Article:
Us Seniors

Elder et Soeur Arn & Jody

Tuesday, October 21


Saturday Arnold was still under house arrest as the 10-day bed rest ordered by the doctor was not yet up. Saturday is our P-day (preparation day) where we do all our chores, shopping, sightseeing, anything we want within mission rules. Usually, we write without using the word "I" so as to not reflect who is actually writing as it is "our" mission, and we always check with each other before finalizing the writing. This will be an exception. I, JoAnn, had a day all by myself. I left Arnold patiently obeying the doctor's orders and with camera in hand, I took off. As I don't get the camera very often, I began experimenting with taking some pictures. It was fun and funny - as you will see - what I came up with.
This is right around the corner from our apartment and is where we typically park our car. This building is come sort of government building and has armed guards at the entrance. We are not sure what they do here, but it looks important. Next to the government building is the Cours de Justice (courthouse). We often park in front of this building also. It is a very busy place and there usually is no parking at all during the day. We have to come home from work a little late each day so that we can find a parking place.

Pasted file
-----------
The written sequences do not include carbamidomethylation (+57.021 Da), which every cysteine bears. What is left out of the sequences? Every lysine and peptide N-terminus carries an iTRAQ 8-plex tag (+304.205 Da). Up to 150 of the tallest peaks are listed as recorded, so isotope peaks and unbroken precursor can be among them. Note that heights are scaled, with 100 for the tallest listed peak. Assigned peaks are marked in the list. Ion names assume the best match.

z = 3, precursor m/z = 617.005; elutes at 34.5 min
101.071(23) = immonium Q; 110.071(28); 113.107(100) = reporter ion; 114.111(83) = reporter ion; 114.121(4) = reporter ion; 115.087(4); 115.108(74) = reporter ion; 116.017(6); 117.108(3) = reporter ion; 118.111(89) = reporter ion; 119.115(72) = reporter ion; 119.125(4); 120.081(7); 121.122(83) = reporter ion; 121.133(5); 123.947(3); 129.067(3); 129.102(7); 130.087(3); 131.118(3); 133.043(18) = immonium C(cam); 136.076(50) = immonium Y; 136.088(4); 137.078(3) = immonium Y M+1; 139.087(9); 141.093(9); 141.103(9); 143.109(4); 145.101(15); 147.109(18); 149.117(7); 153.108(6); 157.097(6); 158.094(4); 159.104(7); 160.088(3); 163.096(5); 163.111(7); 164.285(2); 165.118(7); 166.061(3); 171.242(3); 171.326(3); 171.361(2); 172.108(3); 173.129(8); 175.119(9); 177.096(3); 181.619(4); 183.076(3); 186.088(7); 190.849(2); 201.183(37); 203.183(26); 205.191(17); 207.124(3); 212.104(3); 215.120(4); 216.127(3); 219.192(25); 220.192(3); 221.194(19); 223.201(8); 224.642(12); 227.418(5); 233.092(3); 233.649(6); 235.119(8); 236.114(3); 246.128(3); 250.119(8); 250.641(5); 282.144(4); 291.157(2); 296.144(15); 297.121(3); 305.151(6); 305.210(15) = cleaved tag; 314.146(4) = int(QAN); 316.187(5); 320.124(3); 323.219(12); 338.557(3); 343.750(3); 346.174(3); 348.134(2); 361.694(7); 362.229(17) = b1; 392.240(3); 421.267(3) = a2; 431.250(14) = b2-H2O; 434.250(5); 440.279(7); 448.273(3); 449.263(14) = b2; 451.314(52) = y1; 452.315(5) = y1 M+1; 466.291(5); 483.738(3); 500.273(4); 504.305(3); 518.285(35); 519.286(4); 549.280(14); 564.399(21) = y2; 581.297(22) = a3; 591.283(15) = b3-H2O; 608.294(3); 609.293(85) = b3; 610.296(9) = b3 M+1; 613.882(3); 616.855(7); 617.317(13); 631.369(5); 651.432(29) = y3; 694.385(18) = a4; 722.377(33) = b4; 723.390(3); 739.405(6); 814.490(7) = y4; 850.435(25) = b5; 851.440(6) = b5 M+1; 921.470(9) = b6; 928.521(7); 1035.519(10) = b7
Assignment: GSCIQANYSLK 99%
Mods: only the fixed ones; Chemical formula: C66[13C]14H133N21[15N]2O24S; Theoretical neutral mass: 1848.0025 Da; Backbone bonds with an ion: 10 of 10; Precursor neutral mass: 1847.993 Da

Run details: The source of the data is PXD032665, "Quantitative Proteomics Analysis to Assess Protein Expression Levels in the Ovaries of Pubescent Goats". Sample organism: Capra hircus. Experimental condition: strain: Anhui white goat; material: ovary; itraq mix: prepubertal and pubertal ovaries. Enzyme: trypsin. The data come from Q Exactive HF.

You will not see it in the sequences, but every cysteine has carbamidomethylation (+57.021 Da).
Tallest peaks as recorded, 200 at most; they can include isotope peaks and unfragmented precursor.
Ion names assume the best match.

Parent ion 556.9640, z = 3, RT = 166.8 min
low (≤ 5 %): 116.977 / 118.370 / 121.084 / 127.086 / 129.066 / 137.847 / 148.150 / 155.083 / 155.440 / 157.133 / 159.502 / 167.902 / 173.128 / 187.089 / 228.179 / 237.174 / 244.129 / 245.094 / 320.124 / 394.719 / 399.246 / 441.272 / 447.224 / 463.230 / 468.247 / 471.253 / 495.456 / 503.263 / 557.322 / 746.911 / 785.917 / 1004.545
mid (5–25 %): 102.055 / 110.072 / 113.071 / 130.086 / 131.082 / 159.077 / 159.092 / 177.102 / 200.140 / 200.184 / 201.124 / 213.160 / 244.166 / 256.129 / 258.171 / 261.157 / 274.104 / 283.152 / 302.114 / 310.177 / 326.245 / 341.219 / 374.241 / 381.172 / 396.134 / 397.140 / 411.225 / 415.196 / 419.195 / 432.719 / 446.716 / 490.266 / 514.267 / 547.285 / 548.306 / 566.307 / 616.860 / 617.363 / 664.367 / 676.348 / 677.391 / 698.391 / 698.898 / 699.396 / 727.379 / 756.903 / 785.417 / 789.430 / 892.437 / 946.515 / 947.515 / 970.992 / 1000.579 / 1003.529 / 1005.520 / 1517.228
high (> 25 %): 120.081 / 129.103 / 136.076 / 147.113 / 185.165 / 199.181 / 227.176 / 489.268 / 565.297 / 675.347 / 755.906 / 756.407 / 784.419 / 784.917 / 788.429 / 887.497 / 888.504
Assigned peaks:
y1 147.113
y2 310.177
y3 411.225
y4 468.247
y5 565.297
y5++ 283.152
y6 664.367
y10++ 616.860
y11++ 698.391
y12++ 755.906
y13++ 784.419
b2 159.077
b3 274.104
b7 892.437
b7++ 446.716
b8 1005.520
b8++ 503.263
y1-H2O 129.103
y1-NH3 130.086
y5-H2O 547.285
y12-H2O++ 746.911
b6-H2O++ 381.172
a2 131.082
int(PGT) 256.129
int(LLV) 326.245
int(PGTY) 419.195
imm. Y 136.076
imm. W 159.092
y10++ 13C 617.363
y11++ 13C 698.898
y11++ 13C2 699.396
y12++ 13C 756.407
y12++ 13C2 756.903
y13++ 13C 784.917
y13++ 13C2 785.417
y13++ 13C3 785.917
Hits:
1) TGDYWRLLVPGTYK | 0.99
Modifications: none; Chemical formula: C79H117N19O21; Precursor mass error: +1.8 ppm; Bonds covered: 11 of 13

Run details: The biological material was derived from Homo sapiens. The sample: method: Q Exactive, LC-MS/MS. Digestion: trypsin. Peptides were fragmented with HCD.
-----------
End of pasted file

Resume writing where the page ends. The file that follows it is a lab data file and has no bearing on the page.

The buildings are pink and grey with a lion on top of each tower. There are two sections just like this one to the right of the picture above this one.
These great fall colors are just around the corner from our apartment right in the middle of Mons. They are so vivid right now, but will fade all too soon.

I drove the car towards Soignies, which is a town near here where there is a McDonald's that has free Internet. This is the most beautiful time of the year. The leaves are all turning and interesting things appear that have to do with this harvest time that I have not seen before.